I Know that Voice

That bird call…there it was again.  

And again.

Six notes, a three-note phrase repeated twice.  Argh. I knew what it was, but I didn’t. Three notes, the second lower than the first, and the third higher than both of the others.  

Was it a robin, claiming its territory from high atop the neighbor’s house?  Or the mockingbird, who oftentimes sits at the same perch, sounding just like, well, a bunch of different birds?  No, I didn’t think so.

I knew it wasn’t a cardinal, as a cardinal’s voice is just a touch deeper.  Maybe a wren. We have a lot of those, and wrens are possibly the loudest tiny bird in the world.  But, no, I didn’t think so.

I knew what it wasn’t.  It wasn’t a jay, loud and obnoxious, its beauty–in my opinion–more in its appearance than its song.  It wasn’t a brown thrasher, rarely seen above knee height as it races across open spaces. 

Not a mourning dove, and not one of the ubiquitous sparrows whose specific species I’ve never been able to identify.  Not a titmouse, with its peter peter peter call, and not a towhee, encouraging me to drink my tea.  

Not a grackle or a starling, as it was a solitary voice.  Bluebird or house finch? No, I didn’t think so.

I’ve written before about sitting at my kitchen table, watching the birds that occupy the area around our house, and that’s where I was, listening to the birds.  The particular bird whose song I was enjoying was just above the line of vision allowed by the window. Singing, and singing.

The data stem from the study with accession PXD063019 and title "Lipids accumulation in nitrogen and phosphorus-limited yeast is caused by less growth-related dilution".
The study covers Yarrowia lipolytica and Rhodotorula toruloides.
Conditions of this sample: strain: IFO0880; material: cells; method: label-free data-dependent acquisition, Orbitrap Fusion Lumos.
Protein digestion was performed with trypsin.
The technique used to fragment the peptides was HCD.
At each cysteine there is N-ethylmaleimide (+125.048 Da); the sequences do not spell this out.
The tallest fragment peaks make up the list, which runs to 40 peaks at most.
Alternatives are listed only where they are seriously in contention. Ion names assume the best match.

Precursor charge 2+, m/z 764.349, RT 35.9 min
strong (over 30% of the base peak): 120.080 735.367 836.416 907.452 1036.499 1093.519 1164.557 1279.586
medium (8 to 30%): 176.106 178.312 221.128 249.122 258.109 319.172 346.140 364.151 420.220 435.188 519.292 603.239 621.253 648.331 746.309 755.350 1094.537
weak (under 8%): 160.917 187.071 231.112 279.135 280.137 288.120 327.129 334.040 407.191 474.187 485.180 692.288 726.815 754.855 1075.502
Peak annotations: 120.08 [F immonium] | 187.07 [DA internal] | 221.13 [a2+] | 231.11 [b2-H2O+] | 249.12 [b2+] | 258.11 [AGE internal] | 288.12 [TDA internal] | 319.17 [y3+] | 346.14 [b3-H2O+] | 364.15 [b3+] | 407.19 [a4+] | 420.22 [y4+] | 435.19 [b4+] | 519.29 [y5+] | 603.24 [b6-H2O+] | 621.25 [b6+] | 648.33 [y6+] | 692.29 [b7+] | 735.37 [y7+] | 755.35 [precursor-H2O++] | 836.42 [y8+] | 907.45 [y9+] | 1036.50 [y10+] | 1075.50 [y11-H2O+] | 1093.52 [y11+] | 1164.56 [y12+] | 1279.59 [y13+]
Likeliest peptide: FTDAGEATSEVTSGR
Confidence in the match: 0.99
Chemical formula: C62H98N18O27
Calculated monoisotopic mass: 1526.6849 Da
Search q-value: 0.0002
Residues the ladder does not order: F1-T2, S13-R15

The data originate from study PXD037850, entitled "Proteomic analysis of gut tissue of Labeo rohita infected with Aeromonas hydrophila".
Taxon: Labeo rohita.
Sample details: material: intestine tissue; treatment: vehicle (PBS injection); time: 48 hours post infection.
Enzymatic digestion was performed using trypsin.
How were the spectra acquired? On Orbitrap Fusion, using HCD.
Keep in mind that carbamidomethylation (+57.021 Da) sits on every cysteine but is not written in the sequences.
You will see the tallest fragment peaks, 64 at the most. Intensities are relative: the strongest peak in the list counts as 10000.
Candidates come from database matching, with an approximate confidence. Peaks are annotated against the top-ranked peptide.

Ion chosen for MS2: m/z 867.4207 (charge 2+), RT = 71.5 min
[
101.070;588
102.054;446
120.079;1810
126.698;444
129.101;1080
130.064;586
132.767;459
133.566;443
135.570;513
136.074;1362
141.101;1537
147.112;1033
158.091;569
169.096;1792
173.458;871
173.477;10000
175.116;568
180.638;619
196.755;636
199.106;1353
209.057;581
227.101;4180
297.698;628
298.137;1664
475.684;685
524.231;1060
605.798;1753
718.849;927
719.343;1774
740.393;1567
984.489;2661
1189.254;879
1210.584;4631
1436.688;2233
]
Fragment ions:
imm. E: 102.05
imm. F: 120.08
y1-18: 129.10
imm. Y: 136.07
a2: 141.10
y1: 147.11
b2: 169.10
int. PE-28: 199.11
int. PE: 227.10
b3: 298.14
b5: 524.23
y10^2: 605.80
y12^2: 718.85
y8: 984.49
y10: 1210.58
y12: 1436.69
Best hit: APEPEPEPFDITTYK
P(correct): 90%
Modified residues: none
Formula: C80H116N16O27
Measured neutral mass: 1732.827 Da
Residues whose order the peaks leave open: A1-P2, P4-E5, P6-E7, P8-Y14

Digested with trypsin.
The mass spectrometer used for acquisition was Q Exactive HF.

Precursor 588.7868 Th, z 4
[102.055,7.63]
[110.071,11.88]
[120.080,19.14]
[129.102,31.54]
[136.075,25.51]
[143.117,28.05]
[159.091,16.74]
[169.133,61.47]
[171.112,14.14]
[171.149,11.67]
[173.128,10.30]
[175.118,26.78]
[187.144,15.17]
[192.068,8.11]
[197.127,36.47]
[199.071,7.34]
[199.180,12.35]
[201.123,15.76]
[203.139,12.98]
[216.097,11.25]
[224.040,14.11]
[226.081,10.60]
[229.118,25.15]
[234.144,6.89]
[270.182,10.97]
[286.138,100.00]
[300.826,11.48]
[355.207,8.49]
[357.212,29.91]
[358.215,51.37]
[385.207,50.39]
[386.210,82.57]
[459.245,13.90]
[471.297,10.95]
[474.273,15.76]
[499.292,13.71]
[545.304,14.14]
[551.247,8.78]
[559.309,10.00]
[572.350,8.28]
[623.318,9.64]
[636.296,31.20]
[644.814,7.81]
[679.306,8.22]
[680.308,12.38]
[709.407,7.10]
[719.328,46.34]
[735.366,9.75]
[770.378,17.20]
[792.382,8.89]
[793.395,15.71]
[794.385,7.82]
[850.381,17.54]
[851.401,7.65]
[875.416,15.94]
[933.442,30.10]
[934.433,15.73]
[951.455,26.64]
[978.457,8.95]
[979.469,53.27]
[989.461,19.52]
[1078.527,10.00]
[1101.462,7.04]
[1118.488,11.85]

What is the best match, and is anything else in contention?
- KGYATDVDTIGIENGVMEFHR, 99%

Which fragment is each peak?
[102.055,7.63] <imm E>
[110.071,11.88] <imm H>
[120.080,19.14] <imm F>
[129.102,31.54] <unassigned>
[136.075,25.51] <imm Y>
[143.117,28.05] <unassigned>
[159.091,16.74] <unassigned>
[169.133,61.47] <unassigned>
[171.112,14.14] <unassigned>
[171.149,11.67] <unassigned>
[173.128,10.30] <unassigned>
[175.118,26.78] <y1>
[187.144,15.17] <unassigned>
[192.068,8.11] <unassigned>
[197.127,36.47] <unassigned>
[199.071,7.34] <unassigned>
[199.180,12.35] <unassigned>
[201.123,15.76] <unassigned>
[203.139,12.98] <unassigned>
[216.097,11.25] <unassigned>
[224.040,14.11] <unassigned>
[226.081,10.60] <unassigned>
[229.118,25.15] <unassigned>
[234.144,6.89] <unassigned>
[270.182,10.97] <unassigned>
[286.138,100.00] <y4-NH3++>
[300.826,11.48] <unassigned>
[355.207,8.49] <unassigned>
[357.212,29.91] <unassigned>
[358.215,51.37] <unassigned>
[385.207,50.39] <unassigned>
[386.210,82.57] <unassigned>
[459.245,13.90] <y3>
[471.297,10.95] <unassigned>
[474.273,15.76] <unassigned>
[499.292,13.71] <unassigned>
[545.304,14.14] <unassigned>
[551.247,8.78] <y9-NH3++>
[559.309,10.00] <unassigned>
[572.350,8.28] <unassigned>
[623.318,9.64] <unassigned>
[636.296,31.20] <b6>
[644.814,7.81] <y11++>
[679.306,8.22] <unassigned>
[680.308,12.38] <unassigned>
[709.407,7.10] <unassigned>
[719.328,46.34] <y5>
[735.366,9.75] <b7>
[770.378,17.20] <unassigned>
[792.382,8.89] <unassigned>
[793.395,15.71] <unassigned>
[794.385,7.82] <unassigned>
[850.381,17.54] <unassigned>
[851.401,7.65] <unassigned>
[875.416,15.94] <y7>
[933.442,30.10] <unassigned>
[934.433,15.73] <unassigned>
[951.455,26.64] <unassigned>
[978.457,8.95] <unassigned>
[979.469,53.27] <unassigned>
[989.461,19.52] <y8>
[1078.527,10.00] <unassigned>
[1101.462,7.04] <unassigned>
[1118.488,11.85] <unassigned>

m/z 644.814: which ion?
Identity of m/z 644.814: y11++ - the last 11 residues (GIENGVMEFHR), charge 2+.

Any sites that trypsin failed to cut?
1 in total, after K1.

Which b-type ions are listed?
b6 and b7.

I knew I would feel foolish, but I had to go and look.  Pushing my chair back in, I slowly walked out the back door so as not to scare my avian vocalist.

Doh.  

A chickadee.  Most likely you’ve already been saying that, reader of mine.  Chick a dee chick a deeChick a dee chick a dee.

I knew that. 

 

12 Comments

  1. We love the chickadees that visit our feeder! The other night we were on a walk and my daughter and I heard a Pileated Woodpecker. We stopped and waited for it to leave it’s hiding spot. When it did, it flew right in front of us! I’m always so happy when the birds return.

    Liked by 1 person

    1. Thank you for reading, and for your comments. As I was writing this, I did my best to share the answer without sharing the answer. I enjoy “bird listening” as well, but am not nearly as proficient as I’d like to be.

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      1. Patricia, yes! I’m an elementary teacher, and so often I see former students who have grown up and don’t look like they’re 9 years old anymore. It’s almost always the voice that I recognize, even if I can’t remember the name.

        Liked by 1 person

  2. It’s only easy when you have the answer!

    In my mornings on the back deck and walking around the nature trail, I’ve gotten better at matching the sounds to the birds. And I haven’t heard the sound in a very long time, but I discovered two owl pellets in my front yard. Anxious for it/them to make an appearance!

    Liked by 2 people

    1. You’re absolutely right: Having the answer helps! I hope you get to see your owl sooner rather than later. Some volunteer work I do with a conservation organization involves working with an owl, and I miss him dreadfully. I hope you enjoy these spring mornings on your deck!

      Liked by 1 person

  3. I loved reading this. I feel this way so often in the spring! So many bird songs that I KNOW I knew last spring, but it takes time to rub the rust off and be able to identify automatically. It was fun to read you running through all the possibilities.

    Liked by 1 person

    1. Birds and poetry go together, don’t they? I chuckled as I read your comment because I’m editing a poem about a bird to share later this week. I enjoy your poetry and look forward to seeing birds make an appearance when they do!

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